Annual Burke Lecture in Philosophy features Dr. Elizabeth Anderson


Maggie Willard

Elizabeth Anderson, Ph.D spoke on campus last week for the annual Richard J. Burke Lecture.

After a year’s postponement, the annual Richard J. Burke Lecture in Philosophy, Religion and Society took place on March 24 at 7 p.m. in the Oakland Center Banquet Room. This year’s lecture featured renowned philosopher and professor, Elizabeth Anderson, Ph.D.

Anderson, Arthur F. Thurnau Professor and John Dewey Distinguished University Professor of Philosophy and Women’s Studies at University of Michigan, Ann Arbor, earned her Ph.D. from Harvard University. She is also the founding director and designer of University of Michigan’s Philosophy, Politics and Economics Program.

Her faculty profile for the University of Michigan states she specializes in moral, social and political philosophy as well as feminist theory, philosophy of economics and the social sciences and social epistemology. Anderson’s interests lie in exploring the interactions of social science as it relates to moral and political theory.

She has authored multiple books including, “Value in Ethics and Economics,” “Private Government: How Employers Rule Our Lives (And Why We Don’t Talk About It)” and “The Imperative of Integration.” Additionally, Anderson has written reviews and articles, many of which have been widely reprinted, for journals of philosophy, economics and law.

Anderson has also been featured in a wide range of interviews, podcasts, broadcasts and discussions across the globe. Her most recent talks include the New American Baccalaureate Project Podcast on Private Government and Education, OneZero Society Podcast and multiple Pitchfork Economics Podcasts with Nick Hanauer.

Her presentation, titled “What should work ethic mean for us today?,” discussed the term’s evolution after its origination by the Puritans roughly 400 years ago. Anderson demonstrated how “honoring workers for advancing human welfare and calling for their dignified and equitable treatment” can be updated to suit American workers in the modern age.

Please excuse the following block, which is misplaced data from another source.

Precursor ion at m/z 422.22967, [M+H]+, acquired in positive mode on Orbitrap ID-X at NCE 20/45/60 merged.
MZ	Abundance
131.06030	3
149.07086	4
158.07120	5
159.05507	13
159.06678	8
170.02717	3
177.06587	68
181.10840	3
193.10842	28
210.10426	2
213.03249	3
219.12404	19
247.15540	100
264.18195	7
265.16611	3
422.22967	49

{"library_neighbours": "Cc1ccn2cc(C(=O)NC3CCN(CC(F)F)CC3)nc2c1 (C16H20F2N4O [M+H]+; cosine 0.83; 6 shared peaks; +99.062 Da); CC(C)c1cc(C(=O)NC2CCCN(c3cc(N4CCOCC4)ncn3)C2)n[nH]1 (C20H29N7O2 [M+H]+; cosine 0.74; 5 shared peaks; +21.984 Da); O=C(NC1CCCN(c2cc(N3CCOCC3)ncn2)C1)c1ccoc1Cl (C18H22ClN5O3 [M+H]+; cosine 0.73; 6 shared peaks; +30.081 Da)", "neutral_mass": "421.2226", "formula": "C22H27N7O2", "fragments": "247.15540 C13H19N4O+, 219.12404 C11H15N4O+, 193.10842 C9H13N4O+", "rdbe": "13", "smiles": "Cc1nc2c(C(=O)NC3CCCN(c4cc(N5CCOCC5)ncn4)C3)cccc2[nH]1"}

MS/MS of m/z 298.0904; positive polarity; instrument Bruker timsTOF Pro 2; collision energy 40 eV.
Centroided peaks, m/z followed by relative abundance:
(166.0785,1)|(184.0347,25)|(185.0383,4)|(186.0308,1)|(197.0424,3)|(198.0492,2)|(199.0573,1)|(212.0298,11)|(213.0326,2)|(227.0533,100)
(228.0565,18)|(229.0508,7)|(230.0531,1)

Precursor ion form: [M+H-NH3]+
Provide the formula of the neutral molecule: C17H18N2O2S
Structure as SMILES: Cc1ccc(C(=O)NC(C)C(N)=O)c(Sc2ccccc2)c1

The main ideas of her presentation focused on the dignity and fair treatment of workers in the U.S. regardless of the type of job they hold. She notes that, in terms of wages, paid vacation time, etc. the U.S. is somewhat behind in comparison to several European nations. Anderson emphasizes that workers should be given basic respect no matter the job and should be acknowledged for their contributions to society.

Phyllis Rooney, Ph.D., coordinator for this year’s lecture and professor in the Department of Philosophy, states that while the actual lecture is the main event, a student meeting and faculty lunch also follow the presentation. Lecturers are able to speak with a small group of students, typically students who have read the lecturers’ work, and enjoy a lunch meeting the day following the lecture with faculty members and a small number of students.

The Burke Lectures began in 2006 with Holmes Rolston III, Ph.D., as the first lecturer of the ongoing series. Richard J. Burke, Ph.D., former professor in the Department of Philosophy from 1959 until 2005, gifted OU an endowment to create and maintain the series and bring major social philosophers to campus.

Before his passing in 2012, Rooney states that Burke was heavily involved in selecting and inviting lecturers to speak at OU. He created the endowment with the intention of allowing the series to continue for years into the future.

For more information about the Richard J. Burke Lecture Series, visit the “Richard Burke Lecture Series” tab on the Department of Philosophy’s website.